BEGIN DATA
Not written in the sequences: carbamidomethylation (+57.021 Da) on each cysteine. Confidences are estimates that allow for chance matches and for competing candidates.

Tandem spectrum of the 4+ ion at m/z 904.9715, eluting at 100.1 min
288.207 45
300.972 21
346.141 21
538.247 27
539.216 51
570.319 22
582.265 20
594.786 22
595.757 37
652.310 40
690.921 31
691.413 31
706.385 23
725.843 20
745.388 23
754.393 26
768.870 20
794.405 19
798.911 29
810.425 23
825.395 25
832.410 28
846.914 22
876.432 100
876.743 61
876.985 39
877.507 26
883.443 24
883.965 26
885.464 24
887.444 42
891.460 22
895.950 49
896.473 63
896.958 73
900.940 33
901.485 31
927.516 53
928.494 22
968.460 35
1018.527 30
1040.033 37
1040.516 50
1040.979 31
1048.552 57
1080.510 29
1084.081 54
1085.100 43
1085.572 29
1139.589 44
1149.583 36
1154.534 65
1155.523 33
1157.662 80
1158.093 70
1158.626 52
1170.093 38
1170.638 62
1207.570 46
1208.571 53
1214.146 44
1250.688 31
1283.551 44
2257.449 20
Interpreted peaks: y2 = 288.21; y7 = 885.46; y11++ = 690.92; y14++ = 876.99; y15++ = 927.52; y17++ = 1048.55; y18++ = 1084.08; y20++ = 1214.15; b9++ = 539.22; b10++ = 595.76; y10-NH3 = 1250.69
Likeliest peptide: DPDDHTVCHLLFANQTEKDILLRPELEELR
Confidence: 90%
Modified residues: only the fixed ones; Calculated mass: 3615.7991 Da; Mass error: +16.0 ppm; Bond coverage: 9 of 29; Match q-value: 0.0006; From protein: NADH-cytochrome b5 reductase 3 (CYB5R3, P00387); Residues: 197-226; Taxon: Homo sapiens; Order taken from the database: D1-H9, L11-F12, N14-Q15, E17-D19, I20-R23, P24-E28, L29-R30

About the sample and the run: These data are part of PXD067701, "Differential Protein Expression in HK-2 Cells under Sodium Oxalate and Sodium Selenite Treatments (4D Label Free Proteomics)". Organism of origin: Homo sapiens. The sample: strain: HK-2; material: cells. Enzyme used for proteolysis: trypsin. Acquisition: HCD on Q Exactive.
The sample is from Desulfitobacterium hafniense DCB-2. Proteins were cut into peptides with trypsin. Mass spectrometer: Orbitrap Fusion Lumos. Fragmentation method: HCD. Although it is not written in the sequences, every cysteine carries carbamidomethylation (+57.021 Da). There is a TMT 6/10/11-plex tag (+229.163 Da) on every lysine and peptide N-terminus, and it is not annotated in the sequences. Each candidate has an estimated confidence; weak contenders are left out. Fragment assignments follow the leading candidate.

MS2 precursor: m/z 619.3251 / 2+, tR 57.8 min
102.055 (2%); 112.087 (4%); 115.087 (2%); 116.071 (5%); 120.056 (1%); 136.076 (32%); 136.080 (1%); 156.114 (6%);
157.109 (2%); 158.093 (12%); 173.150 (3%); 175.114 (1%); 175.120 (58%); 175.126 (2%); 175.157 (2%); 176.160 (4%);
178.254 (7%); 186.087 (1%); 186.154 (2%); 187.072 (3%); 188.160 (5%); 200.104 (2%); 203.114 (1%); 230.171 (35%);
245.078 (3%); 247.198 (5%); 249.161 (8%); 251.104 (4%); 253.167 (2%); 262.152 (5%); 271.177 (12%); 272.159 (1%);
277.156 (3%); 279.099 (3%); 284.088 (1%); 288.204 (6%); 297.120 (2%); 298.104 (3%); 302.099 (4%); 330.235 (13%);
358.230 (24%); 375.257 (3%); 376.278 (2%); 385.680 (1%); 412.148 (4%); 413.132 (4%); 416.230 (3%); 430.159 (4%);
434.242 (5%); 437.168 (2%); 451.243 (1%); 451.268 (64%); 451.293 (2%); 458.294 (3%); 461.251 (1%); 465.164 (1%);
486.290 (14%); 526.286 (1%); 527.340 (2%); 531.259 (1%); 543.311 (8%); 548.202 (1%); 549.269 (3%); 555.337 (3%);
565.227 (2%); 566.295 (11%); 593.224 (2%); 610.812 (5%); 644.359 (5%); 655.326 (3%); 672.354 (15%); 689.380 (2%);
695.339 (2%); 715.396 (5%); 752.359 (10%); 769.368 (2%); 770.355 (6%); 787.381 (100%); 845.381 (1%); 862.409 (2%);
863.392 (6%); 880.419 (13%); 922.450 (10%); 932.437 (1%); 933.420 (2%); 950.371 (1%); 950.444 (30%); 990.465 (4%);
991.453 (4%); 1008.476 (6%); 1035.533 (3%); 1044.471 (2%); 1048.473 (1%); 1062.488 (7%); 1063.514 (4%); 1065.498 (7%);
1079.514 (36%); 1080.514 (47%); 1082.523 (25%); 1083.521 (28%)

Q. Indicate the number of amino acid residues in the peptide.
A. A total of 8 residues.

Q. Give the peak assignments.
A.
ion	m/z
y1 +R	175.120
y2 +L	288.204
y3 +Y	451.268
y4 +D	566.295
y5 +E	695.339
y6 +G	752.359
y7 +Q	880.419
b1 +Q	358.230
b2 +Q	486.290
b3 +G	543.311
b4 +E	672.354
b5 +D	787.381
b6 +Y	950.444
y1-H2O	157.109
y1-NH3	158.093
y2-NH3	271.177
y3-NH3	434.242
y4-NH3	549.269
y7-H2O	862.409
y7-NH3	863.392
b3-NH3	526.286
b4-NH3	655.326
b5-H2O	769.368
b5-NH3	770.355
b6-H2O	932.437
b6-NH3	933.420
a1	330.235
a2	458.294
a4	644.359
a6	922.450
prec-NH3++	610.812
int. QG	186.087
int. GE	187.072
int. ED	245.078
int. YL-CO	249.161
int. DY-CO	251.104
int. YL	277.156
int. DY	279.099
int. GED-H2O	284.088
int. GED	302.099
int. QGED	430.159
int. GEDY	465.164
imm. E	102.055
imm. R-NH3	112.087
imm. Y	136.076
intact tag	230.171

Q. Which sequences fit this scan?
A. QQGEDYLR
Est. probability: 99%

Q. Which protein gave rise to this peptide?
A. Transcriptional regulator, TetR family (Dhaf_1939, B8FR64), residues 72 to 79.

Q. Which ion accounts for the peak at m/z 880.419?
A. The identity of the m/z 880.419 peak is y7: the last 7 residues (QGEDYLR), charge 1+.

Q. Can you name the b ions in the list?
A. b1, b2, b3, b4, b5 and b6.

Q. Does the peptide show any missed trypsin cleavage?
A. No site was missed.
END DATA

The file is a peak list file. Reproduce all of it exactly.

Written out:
Not written in the sequences: carbamidomethylation (+57.021 Da) on each cysteine. Confidences are estimates that allow for chance matches and for competing candidates.

Tandem spectrum of the 4+ ion at m/z 904.9715, eluting at 100.1 min
288.207 45
300.972 21
346.141 21
538.247 27
539.216 51
570.319 22
582.265 20
594.786 22
595.757 37
652.310 40
690.921 31
691.413 31
706.385 23
725.843 20
745.388 23
754.393 26
768.870 20
794.405 19
798.911 29
810.425 23
825.395 25
832.410 28
846.914 22
876.432 100
876.743 61
876.985 39
877.507 26
883.443 24
883.965 26
885.464 24
887.444 42
891.460 22
895.950 49
896.473 63
896.958 73
900.940 33
901.485 31
927.516 53
928.494 22
968.460 35
1018.527 30
1040.033 37
1040.516 50
1040.979 31
1048.552 57
1080.510 29
1084.081 54
1085.100 43
1085.572 29
1139.589 44
1149.583 36
1154.534 65
1155.523 33
1157.662 80
1158.093 70
1158.626 52
1170.093 38
1170.638 62
1207.570 46
1208.571 53
1214.146 44
1250.688 31
1283.551 44
2257.449 20
Interpreted peaks: y2 = 288.21; y7 = 885.46; y11++ = 690.92; y14++ = 876.99; y15++ = 927.52; y17++ = 1048.55; y18++ = 1084.08; y20++ = 1214.15; b9++ = 539.22; b10++ = 595.76; y10-NH3 = 1250.69
Likeliest peptide: DPDDHTVCHLLFANQTEKDILLRPELEELR
Confidence: 90%
Modified residues: only the fixed ones; Calculated mass: 3615.7991 Da; Mass error: +16.0 ppm; Bond coverage: 9 of 29; Match q-value: 0.0006; From protein: NADH-cytochrome b5 reductase 3 (CYB5R3, P00387); Residues: 197-226; Taxon: Homo sapiens; Order taken from the database: D1-H9, L11-F12, N14-Q15, E17-D19, I20-R23, P24-E28, L29-R30

About the sample and the run: These data are part of PXD067701, "Differential Protein Expression in HK-2 Cells under Sodium Oxalate and Sodium Selenite Treatments (4D Label Free Proteomics)". Organism of origin: Homo sapiens. The sample: strain: HK-2; material: cells. Enzyme used for proteolysis: trypsin. Acquisition: HCD on Q Exactive.
The sample is from Desulfitobacterium hafniense DCB-2. Proteins were cut into peptides with trypsin. Mass spectrometer: Orbitrap Fusion Lumos. Fragmentation method: HCD. Although it is not written in the sequences, every cysteine carries carbamidomethylation (+57.021 Da). There is a TMT 6/10/11-plex tag (+229.163 Da) on every lysine and peptide N-terminus, and it is not annotated in the sequences. Each candidate has an estimated confidence; weak contenders are left out. Fragment assignments follow the leading candidate.

MS2 precursor: m/z 619.3251 / 2+, tR 57.8 min
102.055 (2%); 112.087 (4%); 115.087 (2%); 116.071 (5%); 120.056 (1%); 136.076 (32%); 136.080 (1%); 156.114 (6%);
157.109 (2%); 158.093 (12%); 173.150 (3%); 175.114 (1%); 175.120 (58%); 175.126 (2%); 175.157 (2%); 176.160 (4%);
178.254 (7%); 186.087 (1%); 186.154 (2%); 187.072 (3%); 188.160 (5%); 200.104 (2%); 203.114 (1%); 230.171 (35%);
245.078 (3%); 247.198 (5%); 249.161 (8%); 251.104 (4%); 253.167 (2%); 262.152 (5%); 271.177 (12%); 272.159 (1%);
277.156 (3%); 279.099 (3%); 284.088 (1%); 288.204 (6%); 297.120 (2%); 298.104 (3%); 302.099 (4%); 330.235 (13%);
358.230 (24%); 375.257 (3%); 376.278 (2%); 385.680 (1%); 412.148 (4%); 413.132 (4%); 416.230 (3%); 430.159 (4%);
434.242 (5%); 437.168 (2%); 451.243 (1%); 451.268 (64%); 451.293 (2%); 458.294 (3%); 461.251 (1%); 465.164 (1%);
486.290 (14%); 526.286 (1%); 527.340 (2%); 531.259 (1%); 543.311 (8%); 548.202 (1%); 549.269 (3%); 555.337 (3%);
565.227 (2%); 566.295 (11%); 593.224 (2%); 610.812 (5%); 644.359 (5%); 655.326 (3%); 672.354 (15%); 689.380 (2%);
695.339 (2%); 715.396 (5%); 752.359 (10%); 769.368 (2%); 770.355 (6%); 787.381 (100%); 845.381 (1%); 862.409 (2%);
863.392 (6%); 880.419 (13%); 922.450 (10%); 932.437 (1%); 933.420 (2%); 950.371 (1%); 950.444 (30%); 990.465 (4%);
991.453 (4%); 1008.476 (6%); 1035.533 (3%); 1044.471 (2%); 1048.473 (1%); 1062.488 (7%); 1063.514 (4%); 1065.498 (7%);
1079.514 (36%); 1080.514 (47%); 1082.523 (25%); 1083.521 (28%)

Q. Indicate the number of amino acid residues in the peptide.
A. A total of 8 residues.

Q. Give the peak assignments.
A.
ion	m/z
y1 +R	175.120
y2 +L	288.204
y3 +Y	451.268
y4 +D	566.295
y5 +E	695.339
y6 +G	752.359
y7 +Q	880.419
b1 +Q	358.230
b2 +Q	486.290
b3 +G	543.311
b4 +E	672.354
b5 +D	787.381
b6 +Y	950.444
y1-H2O	157.109
y1-NH3	158.093
y2-NH3	271.177
y3-NH3	434.242
y4-NH3	549.269
y7-H2O	862.409
y7-NH3	863.392
b3-NH3	526.286
b4-NH3	655.326
b5-H2O	769.368
b5-NH3	770.355
b6-H2O	932.437
b6-NH3	933.420
a1	330.235
a2	458.294
a4	644.359
a6	922.450
prec-NH3++	610.812
int. QG	186.087
int. GE	187.072
int. ED	245.078
int. YL-CO	249.161
int. DY-CO	251.104
int. YL	277.156
int. DY	279.099
int. GED-H2O	284.088
int. GED	302.099
int. QGED	430.159
int. GEDY	465.164
imm. E	102.055
imm. R-NH3	112.087
imm. Y	136.076
intact tag	230.171

Q. Which sequences fit this scan?
A. QQGEDYLR
Est. probability: 99%

Q. Which protein gave rise to this peptide?
A. Transcriptional regulator, TetR family (Dhaf_1939, B8FR64), residues 72 to 79.

Q. Which ion accounts for the peak at m/z 880.419?
A. The identity of the m/z 880.419 peak is y7: the last 7 residues (QGEDYLR), charge 1+.

Q. Can you name the b ions in the list?
A. b1, b2, b3, b4, b5 and b6.

Q. Does the peptide show any missed trypsin cleavage?
A. No site was missed.